Will's friend Ethan is spending the night tonight. I picked up both boys after school, and they've been playing nonstop ever since (it's 8 p.m. now), with a brief break for pizza eating.
Having a sleepover guest in the house made me start thinking about how different families have different sleepover styles. We tend to take a hands-off approach when the boys have friends spend the night. Jack and his friends are marathon gamers, so they hole up in Jack's room with their computers and have at it. Will's buddies like to play--board games, sports, rolling around on the floor type frolicking--with an occasional movie or televised sports event thrown in. Either way, the Man and I usually show our faces from time to time, order pizzas, and enforce bedtimes. Otherwise, we leave them alone.
But I remember as a kid attending sleepovers that were really invitations to join someone else's family for awhile. You were asked to help set the table before dinner, you ate whatever the mom was cooking that night, and after dinner you might play a game of Monopoly with the whole clan. You didn't get to spend private time with your friend until bedtime, but somehow that private time was more special than if you'd gone off on your own all evening. You'd earned it.
When I was a young adult in college, I spent several minor breaks and holidays at friends' houses (I went to college in North Carolina, and my parents lived in Texas, much too far away to drive for only a few days), and that's when I was most involved with other people's families. Parents would sit down to have serious conversations with you about your future plans (for some reason, this was much less irritating than when your own parents wanted to have those conversations with you), and after dinner you might go out to a bar or a club with your friends' siblings. For a few short days you felt intimately connected with these families, witnessed their dramas, did their dishes (I had a reputation as a good house guest, in case you were wondering), walked their dogs.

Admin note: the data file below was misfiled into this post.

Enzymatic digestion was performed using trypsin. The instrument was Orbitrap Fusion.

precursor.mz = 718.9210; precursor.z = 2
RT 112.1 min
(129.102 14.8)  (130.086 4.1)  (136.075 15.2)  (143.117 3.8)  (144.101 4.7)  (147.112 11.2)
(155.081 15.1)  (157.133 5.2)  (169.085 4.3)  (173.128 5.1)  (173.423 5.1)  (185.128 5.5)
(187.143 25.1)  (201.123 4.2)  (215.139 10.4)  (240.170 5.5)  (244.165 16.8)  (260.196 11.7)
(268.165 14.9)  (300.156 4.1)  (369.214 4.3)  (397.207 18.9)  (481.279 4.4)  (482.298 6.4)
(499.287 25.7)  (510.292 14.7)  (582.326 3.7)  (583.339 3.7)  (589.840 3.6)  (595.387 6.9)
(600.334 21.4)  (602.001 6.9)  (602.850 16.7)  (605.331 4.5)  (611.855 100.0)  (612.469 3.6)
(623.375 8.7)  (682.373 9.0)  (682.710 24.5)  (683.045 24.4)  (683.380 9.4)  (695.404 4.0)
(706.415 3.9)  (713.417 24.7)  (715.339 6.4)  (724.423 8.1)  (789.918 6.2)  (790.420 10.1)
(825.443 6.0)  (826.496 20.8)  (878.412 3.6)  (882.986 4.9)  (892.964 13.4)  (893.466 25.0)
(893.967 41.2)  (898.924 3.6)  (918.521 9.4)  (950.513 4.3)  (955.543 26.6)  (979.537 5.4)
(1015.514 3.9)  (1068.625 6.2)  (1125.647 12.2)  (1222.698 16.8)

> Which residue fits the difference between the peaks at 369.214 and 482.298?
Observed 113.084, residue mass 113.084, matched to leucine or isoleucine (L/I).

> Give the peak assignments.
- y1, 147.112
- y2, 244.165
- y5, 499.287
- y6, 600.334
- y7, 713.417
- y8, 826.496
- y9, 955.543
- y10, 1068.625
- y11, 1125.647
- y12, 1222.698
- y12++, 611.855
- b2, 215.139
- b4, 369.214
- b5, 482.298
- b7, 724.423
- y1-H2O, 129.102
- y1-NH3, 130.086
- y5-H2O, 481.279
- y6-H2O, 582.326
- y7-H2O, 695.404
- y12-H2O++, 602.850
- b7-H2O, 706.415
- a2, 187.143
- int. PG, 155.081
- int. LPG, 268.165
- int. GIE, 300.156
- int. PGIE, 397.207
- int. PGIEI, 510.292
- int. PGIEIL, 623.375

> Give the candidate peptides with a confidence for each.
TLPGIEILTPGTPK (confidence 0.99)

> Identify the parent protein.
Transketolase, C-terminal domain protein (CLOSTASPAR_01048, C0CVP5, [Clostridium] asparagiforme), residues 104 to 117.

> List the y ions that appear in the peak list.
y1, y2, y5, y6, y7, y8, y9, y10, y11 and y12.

The big deal about sleepovers when I was a kid was how different other people's houses smelled, how foreign other families' habits were. As I got older, the exciting thing about staying at friends' houses was seeing how people who seemed outwardly a lot like me could have very different ways from my own. Other families' habits seemed exotic, thrilling. My father turned on easy listening radio first thing in the morning; what an eye-opener to stay with a family whose father turned on Mozart.
I hope Ethan has a nice time tonight. I hope he doesn't think our house smells too weird. It's nice having him here. That's the flip side, as an adult. You have a kid spend the night, and all the sudden you're looking at your life through his eyes. What does he see? A house where tidiness is not prized, surely, but also, hopefully, a place where people are creative and have hobbies and listen to music and like to laugh. I hope he sees that, too.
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